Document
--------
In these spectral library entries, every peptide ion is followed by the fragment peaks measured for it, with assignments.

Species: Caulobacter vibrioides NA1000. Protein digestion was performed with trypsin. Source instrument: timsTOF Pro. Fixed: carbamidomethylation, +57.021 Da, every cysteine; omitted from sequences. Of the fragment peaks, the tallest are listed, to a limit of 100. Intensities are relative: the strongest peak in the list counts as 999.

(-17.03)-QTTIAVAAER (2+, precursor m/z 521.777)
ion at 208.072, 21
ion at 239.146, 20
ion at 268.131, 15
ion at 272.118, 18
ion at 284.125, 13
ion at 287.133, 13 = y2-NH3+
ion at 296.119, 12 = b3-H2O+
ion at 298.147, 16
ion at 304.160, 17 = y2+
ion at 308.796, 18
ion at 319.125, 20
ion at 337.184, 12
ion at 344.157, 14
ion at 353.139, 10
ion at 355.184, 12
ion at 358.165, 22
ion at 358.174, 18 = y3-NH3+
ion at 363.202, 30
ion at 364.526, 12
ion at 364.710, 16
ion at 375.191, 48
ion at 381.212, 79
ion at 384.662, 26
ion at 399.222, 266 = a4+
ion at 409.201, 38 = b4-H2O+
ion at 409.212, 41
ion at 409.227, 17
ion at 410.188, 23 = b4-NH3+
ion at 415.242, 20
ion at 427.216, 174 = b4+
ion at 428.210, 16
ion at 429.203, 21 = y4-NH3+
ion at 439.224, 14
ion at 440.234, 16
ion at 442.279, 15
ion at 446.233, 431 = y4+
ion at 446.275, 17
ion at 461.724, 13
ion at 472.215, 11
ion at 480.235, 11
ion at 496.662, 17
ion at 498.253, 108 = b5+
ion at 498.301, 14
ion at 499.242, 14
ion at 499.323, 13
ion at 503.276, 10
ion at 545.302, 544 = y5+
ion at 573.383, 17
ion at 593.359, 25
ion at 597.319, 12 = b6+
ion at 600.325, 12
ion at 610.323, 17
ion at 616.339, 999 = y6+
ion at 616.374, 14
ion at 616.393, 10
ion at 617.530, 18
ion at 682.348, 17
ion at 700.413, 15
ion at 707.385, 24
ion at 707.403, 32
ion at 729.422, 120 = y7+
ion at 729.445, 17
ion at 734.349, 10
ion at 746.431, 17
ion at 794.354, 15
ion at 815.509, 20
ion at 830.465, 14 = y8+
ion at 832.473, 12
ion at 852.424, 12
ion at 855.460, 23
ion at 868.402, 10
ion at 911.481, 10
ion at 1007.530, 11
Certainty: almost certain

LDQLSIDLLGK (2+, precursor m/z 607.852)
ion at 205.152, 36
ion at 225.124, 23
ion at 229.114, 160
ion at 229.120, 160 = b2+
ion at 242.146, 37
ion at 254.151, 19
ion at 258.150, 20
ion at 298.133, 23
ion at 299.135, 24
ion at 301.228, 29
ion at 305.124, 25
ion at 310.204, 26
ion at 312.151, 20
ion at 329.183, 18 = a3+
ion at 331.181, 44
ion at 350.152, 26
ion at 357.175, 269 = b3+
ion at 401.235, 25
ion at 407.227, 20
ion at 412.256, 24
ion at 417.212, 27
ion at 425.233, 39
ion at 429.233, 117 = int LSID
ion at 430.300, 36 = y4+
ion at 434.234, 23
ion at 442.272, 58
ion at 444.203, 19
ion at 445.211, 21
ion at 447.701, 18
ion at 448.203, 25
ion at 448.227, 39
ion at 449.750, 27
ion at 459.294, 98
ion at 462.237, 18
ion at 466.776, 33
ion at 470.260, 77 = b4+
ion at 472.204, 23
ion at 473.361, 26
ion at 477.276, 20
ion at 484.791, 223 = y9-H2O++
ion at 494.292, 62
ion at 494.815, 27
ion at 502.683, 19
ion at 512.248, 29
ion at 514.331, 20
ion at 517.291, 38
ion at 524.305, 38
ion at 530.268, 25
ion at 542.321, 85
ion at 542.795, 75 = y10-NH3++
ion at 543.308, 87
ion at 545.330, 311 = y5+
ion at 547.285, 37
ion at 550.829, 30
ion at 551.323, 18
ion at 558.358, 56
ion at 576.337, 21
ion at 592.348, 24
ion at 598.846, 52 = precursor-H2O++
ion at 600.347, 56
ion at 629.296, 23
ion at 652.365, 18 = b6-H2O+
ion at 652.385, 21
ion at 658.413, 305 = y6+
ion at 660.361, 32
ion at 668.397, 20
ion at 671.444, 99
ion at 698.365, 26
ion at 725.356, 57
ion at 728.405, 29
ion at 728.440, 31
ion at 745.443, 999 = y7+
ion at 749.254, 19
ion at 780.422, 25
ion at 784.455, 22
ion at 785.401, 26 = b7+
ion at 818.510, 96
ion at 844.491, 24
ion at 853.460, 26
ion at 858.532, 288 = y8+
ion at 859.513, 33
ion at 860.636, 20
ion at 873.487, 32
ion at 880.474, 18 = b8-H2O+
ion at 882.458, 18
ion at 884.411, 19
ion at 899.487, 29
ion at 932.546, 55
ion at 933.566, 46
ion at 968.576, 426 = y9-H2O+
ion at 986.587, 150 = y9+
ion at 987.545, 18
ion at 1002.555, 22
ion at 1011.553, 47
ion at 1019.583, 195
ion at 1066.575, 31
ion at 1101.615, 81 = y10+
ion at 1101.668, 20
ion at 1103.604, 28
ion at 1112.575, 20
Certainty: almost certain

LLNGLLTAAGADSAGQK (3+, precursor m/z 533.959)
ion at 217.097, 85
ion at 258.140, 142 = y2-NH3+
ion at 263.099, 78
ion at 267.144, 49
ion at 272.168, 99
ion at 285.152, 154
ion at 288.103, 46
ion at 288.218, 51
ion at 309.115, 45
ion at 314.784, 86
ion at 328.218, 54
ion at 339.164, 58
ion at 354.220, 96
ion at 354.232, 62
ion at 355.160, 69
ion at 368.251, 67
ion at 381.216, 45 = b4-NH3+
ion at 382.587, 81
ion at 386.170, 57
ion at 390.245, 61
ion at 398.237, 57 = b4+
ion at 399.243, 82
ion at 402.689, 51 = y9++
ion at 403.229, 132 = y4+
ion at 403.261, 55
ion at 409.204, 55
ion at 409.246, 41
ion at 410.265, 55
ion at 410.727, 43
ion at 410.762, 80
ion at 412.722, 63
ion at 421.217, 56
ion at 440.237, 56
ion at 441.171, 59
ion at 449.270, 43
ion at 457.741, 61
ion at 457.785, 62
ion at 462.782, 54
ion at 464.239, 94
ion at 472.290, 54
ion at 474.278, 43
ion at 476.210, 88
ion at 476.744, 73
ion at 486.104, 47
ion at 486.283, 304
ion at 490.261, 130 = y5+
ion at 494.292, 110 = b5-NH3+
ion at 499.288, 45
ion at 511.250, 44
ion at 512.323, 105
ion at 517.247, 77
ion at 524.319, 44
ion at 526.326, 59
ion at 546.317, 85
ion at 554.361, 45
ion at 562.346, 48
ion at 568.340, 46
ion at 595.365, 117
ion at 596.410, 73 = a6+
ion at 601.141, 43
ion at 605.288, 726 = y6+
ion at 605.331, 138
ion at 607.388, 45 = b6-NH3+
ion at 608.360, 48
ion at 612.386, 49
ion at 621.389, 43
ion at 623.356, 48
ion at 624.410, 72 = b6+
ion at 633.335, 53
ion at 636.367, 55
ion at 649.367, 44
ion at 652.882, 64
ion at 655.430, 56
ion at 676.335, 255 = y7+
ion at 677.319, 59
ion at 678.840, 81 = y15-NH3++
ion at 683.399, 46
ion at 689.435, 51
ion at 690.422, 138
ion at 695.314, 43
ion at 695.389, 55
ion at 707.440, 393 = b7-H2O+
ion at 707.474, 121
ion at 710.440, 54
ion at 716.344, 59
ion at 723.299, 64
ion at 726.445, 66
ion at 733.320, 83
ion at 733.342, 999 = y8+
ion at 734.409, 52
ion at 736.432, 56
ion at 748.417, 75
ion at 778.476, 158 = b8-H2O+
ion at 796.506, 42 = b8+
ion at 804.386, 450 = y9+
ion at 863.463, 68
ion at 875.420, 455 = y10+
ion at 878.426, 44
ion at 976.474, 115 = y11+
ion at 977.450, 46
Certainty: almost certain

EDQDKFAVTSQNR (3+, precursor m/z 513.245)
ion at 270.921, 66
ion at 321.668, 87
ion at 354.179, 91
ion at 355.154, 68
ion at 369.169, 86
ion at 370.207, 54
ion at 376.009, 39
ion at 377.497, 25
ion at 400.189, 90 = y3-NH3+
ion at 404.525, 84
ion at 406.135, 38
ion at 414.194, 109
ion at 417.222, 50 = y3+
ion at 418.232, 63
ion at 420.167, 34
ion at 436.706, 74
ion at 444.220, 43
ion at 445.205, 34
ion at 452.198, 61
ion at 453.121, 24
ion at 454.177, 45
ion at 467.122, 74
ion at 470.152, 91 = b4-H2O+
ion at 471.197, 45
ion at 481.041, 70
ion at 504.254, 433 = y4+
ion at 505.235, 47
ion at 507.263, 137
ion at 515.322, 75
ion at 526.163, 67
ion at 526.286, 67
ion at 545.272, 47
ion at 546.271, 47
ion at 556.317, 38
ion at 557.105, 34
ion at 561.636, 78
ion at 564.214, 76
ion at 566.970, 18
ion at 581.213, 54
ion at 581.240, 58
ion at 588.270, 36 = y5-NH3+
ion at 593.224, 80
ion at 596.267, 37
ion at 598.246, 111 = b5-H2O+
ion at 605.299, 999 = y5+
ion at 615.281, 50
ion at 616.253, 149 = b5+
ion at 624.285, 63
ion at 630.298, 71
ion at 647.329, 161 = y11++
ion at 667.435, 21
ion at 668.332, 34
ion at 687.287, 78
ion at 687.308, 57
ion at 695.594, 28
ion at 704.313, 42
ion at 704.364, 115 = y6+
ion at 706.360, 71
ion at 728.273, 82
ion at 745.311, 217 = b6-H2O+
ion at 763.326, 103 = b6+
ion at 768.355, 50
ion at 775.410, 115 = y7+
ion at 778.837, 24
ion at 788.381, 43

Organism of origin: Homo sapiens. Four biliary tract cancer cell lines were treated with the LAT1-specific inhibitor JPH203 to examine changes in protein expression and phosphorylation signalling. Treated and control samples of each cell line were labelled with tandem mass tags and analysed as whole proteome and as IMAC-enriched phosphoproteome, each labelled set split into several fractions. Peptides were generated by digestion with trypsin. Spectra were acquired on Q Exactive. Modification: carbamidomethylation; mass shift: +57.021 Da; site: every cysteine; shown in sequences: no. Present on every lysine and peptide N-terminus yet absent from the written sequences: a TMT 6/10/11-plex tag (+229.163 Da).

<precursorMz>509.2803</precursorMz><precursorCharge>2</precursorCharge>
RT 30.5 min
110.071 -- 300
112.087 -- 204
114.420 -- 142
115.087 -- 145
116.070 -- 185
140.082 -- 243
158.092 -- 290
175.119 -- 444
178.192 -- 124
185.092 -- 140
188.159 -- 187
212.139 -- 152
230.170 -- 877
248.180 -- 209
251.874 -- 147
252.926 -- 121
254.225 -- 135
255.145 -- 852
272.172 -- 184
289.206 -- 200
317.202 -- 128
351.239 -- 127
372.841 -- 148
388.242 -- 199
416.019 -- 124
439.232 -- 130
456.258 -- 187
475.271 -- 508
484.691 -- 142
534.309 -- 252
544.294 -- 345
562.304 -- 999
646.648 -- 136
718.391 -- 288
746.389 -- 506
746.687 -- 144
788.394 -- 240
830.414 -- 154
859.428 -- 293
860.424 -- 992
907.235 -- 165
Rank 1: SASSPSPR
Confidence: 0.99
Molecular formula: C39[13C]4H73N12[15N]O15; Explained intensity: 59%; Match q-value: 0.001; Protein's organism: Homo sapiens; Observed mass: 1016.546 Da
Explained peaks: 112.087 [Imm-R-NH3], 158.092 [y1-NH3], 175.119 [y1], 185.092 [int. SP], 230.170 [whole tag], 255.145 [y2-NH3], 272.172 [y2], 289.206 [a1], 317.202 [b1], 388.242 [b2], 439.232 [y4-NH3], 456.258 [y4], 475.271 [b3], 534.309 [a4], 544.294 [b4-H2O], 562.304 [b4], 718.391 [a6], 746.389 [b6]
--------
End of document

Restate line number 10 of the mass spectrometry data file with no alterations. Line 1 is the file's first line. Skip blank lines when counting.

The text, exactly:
ion at 296.119, 12 = b3-H2O+